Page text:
Questions about the Public Understanding of Sociology Chair

In the last couple of days, I have received many queries about the public understanding of sociology chair that I proposed here. What follows is a set of answers to those questions.

1. Why even have such a thing?
a. There have been chairs in the public understanding of science, sponsored in various ways, for the last quarter-century. The occupants of these chairs have been generally very media-friendly but differ quite substantially in the interpretation of their remit. Yet, the overall effect has been to raise the profile of the natural scientist in the general public and perhaps even to provide nuance to the perception of scientists. An important feature of this development is that professional scientific bodies have never attempted to ‘recall’ such a chair-holder, even when, say, Richard Dawkins overstepped what many saw as appropriate for a scientist to say.

2. But isn’t this even more reason NOT to have such a chair in sociology?
a. On the contrary, if sociologists cannot find people to trust as competent spokespersons, even when they say things that many practising sociologists would disagree with, then the point of having such a chair would be defeated. The strength of having such a chair comes at least as much from an ability to display publicly what it means to think ‘sociologically’ as from an ability to represent ‘what most sociologists think’ about various topics.

3. But doesn’t the very idea of this chair go against the spirit of most sociological research, which is about revealing the complexities of social life that emerge from engaging empirically with real people?
a. Most sociological research does indeed do this, but the need for the chair arises from a general unclarity – both inside and outside the discipline – about what is especially ‘sociological’ about this research. Thus the ideal chair-holder would be someone who is familiar with the diversity of the field yet able to present any bit of it as distinctly ‘sociological’. This means that any prospective chair-holder would have to want to see the field better integrated than it currently is.

4. But your conception of the chair seems to presuppose a univocal conception of ‘sociology’ that really doesn’t exist – if it ever has…
a. You may be right. However, turning this point into the last word on the matter runs the risk of calling into question the viability of ‘sociology’ as the name of a discipline – as opposed to a market signal for a variable range of courses that students might find attractive in different universities.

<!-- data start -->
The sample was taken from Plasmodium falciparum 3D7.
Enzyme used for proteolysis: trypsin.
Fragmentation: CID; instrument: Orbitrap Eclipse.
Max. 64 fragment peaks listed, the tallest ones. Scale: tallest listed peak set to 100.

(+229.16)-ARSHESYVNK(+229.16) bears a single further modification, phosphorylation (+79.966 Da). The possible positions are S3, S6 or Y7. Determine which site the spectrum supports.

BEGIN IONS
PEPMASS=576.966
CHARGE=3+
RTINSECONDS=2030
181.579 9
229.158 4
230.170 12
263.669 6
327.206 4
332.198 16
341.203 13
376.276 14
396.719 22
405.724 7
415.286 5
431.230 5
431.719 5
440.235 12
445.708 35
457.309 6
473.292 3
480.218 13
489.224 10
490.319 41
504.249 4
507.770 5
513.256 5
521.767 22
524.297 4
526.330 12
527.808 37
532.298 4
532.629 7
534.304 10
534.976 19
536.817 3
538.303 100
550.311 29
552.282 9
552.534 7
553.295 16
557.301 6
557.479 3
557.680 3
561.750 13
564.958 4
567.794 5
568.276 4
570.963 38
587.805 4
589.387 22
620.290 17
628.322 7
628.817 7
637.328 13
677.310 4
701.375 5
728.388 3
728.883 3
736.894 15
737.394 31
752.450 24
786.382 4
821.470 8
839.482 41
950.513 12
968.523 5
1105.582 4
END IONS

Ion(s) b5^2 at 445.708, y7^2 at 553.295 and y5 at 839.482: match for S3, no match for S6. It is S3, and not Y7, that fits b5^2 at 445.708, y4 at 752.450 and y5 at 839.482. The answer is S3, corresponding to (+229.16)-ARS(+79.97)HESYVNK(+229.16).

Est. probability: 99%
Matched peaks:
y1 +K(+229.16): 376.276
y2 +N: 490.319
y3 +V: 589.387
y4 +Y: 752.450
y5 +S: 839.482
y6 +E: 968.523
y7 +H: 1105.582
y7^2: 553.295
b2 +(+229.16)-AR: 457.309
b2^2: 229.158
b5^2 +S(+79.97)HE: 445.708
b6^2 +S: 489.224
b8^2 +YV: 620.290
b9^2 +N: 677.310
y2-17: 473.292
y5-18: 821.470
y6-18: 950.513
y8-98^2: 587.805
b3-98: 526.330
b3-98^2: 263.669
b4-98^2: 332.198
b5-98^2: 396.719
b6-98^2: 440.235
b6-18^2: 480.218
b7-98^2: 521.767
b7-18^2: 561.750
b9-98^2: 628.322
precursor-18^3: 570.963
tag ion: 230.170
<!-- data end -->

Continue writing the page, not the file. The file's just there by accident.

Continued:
5. But what could possibly be such a univocal conception of ‘sociology’?
a. Well, it’s back to Durkheim, really: Society is sui generis. To think sociologically is to think in terms of how what people think and do contribute to some collective fate shared by all of them, regardless of their individual differences. The nation-state has been historically in the business of promoting this idea as the default mind-set of citizenship. But with the rise of globalization and neo-liberalism, the public availability of this idea is much less secure – and hence there is a greater need for a ‘public understanding of sociology’ that reinvents Durkheim’s original concerns in a new key for a new time.

6. But isn’t this what Michael Burawoy’s call for a ‘public sociology’ is all about?
a. No. On the contrary, I see ‘public sociology’ as a policy that would let the discipline’s research priorities be driven mainly by the agendas of those in society whose voices have not been traditionally given their due. Of course, there is nothing wrong with redressing long-standing social injustices. However, the task of sociology as a discipline is to conceptualize – and promote – an idea of ‘society’ in terms of which it makes sense to say that certain groups have been systematically disadvantaged by virtue of the activities of others. Ideas of justice and (dis)advantage only make sense in relation to some normatively bounded sense of ‘society’. And it is at this second-order level that sociologists need to be publicly understood.

7. So how should someone think about whether this chair is something worth pursuing – since you say it could go to people at virtually any stage in their career?
a. Here’s a litmus test. If you think that Margaret Thatcher has turned out to be way too effective when she declared in 1987 that ‘there is no such thing as society’, then you appreciate the job ahead of you. Demonstrating that ‘society’ exists above and beyond the voluntary associations and familial ties of individuals is not an easy sell in 2015 Britain. But that’s what the chair would need to do.


Categories: Committing Sociology, Sociological Craft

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